New entrants to teaching in England, Wales and Northern Ireland begin on the main salary scale, which starts from £22,023, rising incrementally to £32,187. Teachers working within inner and outer London areas, as well as the South East of England receive additional allowances.
A special educational needs (SEN) teacher's starting point depends on the employer, qualifications and level of responsibility. Consideration may be given to pre-entry experience.
An additional allowance, ranging from £2,043 to £4,034, is awarded for those who have responsibility for SEN.
After gaining experience and expertise, teachers who reach the top of the main scale can apply to be assessed to progress to the upper pay scale. This ranges from £34,869 to £37,496.
In Scotland, the main pay scale ranges from £21,867 to £34,887.
After gaining experience and expertise, Scottish teachers who reach the top of the Scottish main scale can apply to receive chartered teacher status. Chartered teachers earn up to £42,768. This is open to SEN teachers as well as mainstream teachers. For full details of the Scottish teachers' pay scale, see the Scottish Negotiating Committee for Teachers (SNCT).
SEN teachers generally work a school day: from around 8.30am to 3.30pm, Monday to Friday, during term time. This may vary depending on the school and part of the country. In state schools in England and Wales, you would work 39 weeks a year in school. Approximately half a day per week is given to teachers for planning, preparation and assessment (PPA) time.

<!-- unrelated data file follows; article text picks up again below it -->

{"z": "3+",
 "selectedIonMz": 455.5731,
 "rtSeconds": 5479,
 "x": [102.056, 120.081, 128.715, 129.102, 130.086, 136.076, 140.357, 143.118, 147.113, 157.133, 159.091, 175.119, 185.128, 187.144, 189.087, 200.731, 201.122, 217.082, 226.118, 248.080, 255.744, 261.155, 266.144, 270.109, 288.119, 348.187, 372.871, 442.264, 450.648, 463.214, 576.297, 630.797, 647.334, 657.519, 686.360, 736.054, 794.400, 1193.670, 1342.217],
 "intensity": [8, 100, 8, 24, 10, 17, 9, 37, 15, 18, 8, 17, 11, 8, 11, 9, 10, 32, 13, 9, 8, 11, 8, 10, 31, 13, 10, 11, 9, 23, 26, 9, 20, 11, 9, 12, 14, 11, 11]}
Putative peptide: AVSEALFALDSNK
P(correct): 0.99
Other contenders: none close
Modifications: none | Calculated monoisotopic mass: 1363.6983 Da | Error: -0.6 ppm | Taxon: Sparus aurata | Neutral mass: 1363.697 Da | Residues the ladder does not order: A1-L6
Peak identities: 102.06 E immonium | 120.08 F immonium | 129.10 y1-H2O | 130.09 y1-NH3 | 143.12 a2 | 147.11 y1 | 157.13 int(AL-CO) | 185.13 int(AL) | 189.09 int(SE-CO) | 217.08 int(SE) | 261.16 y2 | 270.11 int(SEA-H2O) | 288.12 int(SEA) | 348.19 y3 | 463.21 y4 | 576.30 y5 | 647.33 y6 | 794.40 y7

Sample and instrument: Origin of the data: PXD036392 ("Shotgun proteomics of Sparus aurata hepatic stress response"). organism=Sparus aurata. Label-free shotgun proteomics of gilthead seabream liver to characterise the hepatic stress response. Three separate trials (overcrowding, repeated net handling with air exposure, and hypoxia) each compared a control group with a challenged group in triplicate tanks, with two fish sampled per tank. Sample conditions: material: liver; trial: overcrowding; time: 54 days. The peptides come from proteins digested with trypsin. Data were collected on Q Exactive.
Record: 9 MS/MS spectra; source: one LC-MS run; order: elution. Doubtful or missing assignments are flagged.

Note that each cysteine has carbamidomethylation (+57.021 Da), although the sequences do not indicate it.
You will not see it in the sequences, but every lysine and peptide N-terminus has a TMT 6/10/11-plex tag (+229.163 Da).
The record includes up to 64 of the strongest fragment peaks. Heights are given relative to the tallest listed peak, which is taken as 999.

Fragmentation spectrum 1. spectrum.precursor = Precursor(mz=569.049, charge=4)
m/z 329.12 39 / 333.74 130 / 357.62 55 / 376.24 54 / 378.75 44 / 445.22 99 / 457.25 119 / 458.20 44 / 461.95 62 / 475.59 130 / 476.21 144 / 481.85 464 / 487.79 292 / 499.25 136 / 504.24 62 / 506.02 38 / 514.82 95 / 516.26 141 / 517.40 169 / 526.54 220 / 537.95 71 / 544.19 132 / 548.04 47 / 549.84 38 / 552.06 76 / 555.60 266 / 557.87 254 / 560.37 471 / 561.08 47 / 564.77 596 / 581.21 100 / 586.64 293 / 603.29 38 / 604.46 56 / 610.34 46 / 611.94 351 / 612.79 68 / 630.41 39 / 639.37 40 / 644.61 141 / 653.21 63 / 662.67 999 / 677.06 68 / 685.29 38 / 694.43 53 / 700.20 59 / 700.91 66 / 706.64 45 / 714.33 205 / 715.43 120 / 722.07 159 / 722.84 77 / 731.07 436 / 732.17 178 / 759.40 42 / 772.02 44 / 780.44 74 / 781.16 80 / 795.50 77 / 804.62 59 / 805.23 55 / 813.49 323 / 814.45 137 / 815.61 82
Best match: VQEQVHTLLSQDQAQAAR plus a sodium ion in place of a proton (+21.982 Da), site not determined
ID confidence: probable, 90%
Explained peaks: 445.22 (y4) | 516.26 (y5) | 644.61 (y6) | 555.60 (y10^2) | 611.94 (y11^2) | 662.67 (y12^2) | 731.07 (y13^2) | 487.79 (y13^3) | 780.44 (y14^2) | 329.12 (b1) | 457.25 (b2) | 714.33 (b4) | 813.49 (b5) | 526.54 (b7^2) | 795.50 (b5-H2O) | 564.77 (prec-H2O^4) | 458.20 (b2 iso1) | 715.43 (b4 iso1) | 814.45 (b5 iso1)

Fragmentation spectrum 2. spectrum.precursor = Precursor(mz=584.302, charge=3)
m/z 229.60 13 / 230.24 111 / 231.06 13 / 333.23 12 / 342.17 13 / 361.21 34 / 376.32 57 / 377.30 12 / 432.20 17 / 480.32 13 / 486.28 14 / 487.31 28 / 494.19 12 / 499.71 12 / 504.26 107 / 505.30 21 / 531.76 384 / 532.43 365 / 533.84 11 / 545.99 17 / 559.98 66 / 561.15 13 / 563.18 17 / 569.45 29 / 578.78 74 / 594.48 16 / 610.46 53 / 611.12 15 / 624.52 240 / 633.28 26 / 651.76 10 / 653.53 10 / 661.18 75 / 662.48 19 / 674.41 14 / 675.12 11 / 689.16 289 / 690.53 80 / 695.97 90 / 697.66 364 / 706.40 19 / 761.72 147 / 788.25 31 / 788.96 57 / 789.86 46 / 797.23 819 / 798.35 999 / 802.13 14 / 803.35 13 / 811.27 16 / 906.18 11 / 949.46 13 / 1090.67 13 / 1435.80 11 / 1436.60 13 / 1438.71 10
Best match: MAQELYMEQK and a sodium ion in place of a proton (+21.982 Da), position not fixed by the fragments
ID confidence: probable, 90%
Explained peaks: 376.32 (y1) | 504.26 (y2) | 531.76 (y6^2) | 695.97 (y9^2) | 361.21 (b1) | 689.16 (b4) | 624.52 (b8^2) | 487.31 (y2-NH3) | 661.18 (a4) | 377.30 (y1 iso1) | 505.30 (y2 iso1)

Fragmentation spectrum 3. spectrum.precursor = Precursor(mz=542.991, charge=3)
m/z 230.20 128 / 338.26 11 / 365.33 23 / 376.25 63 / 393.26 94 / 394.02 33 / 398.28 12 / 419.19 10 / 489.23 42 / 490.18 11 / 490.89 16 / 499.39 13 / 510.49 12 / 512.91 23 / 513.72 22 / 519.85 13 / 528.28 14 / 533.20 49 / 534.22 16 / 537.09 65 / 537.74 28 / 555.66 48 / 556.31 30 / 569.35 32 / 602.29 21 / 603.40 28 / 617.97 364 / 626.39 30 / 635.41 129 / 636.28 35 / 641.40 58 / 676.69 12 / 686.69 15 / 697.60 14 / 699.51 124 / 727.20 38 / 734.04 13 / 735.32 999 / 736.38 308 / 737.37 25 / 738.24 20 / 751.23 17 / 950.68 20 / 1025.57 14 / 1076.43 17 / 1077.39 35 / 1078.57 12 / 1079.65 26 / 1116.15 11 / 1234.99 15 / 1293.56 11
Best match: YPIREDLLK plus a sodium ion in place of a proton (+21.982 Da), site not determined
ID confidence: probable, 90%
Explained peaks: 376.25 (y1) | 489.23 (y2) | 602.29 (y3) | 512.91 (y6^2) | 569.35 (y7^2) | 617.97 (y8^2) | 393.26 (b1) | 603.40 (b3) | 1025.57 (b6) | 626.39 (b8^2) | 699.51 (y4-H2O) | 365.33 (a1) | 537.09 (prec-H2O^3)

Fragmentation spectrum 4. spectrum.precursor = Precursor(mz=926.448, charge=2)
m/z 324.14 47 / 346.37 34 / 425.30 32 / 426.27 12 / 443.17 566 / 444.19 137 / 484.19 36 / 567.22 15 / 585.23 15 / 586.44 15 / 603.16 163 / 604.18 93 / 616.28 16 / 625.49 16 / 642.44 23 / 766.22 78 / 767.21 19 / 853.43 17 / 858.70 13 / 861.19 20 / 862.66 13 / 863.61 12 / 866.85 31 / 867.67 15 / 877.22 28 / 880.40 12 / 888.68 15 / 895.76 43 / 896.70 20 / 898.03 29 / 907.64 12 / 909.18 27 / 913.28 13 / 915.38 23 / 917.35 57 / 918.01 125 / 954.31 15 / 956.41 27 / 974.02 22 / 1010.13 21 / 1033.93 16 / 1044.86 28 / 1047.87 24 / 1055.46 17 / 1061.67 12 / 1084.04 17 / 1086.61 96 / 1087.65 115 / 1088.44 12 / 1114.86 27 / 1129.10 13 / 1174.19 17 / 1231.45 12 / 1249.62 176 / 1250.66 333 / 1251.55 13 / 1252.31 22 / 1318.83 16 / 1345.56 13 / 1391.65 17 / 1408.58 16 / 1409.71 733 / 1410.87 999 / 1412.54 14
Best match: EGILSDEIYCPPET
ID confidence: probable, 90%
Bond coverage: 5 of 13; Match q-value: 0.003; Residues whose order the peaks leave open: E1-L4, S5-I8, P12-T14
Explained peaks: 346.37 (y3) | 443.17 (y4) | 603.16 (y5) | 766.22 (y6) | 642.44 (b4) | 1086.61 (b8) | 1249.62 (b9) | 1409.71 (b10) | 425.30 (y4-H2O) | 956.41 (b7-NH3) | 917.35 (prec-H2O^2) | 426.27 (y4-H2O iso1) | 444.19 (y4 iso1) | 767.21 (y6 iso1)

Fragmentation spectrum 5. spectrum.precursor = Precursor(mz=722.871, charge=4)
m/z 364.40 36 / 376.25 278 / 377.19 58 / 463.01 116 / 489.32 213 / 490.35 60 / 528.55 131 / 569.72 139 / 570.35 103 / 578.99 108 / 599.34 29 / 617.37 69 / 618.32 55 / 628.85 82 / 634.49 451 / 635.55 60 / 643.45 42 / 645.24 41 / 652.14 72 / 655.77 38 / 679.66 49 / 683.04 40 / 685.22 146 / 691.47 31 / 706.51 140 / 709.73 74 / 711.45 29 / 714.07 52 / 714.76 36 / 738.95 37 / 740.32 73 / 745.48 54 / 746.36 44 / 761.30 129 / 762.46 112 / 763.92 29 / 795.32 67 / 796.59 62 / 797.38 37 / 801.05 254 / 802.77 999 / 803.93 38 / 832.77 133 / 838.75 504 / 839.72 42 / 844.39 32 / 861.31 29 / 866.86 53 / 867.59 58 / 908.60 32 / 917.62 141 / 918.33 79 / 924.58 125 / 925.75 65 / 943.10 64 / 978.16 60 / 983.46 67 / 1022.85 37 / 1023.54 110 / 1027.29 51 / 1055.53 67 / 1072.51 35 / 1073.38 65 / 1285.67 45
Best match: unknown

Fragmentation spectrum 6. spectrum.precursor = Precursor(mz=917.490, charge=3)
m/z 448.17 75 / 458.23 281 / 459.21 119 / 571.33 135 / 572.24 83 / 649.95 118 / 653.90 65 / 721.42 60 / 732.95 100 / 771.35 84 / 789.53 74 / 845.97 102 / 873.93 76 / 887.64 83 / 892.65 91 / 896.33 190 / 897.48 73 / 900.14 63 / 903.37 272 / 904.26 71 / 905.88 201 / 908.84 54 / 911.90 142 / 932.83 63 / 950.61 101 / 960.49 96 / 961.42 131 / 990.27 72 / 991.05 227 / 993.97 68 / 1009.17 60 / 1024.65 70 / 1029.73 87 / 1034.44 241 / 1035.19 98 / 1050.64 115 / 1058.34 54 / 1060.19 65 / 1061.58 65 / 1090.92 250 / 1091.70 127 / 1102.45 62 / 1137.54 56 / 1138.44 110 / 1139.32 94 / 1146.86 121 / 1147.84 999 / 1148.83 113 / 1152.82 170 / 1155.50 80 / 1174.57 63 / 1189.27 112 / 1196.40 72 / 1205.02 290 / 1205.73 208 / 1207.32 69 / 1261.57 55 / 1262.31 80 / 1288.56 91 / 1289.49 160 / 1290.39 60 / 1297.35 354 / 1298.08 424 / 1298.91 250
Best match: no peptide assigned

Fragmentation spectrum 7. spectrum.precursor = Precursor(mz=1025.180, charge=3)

Many teachers often need to work outside school hours to cover responsibilities such as preparing lessons, reviewing progress and writing reports, marking, attending meetings and preparing for parents evenings. Some teachers may also be involved in out-of-school activities, such as trips and sporting activities.
In Scotland, working hours for SEN teachers are the same as for mainstream teachers. The standard working week is 35 hours. There is a maximum of 22.5 hours' classroom contact time for all teachers in Scotland, with the rest accounted for by collaborative working and continuing professional development (CPD).
Self-employment or freelance work is sometimes possible. Teachers who are well qualified may be able to supplement income through private home tuition or consultancy work.
Part-time or supply work is usually available for teachers registered with the local authority (LA) or a supply agency.
Career break opportunities may be available, depending on the teacher's post and the employer.
SEN teachers are employed in all areas of the UK.
Some SEN teachers are based in one school and have little occasion to travel, but they may attend meetings, training and conferences. Occasional residential trips may occur, but overnight absence from home is not generally required.
Those based in teams outside schools travel weekly to a variety of schools.
Salary data from the Department for Education and SNCT. Figures are intended as a guide only.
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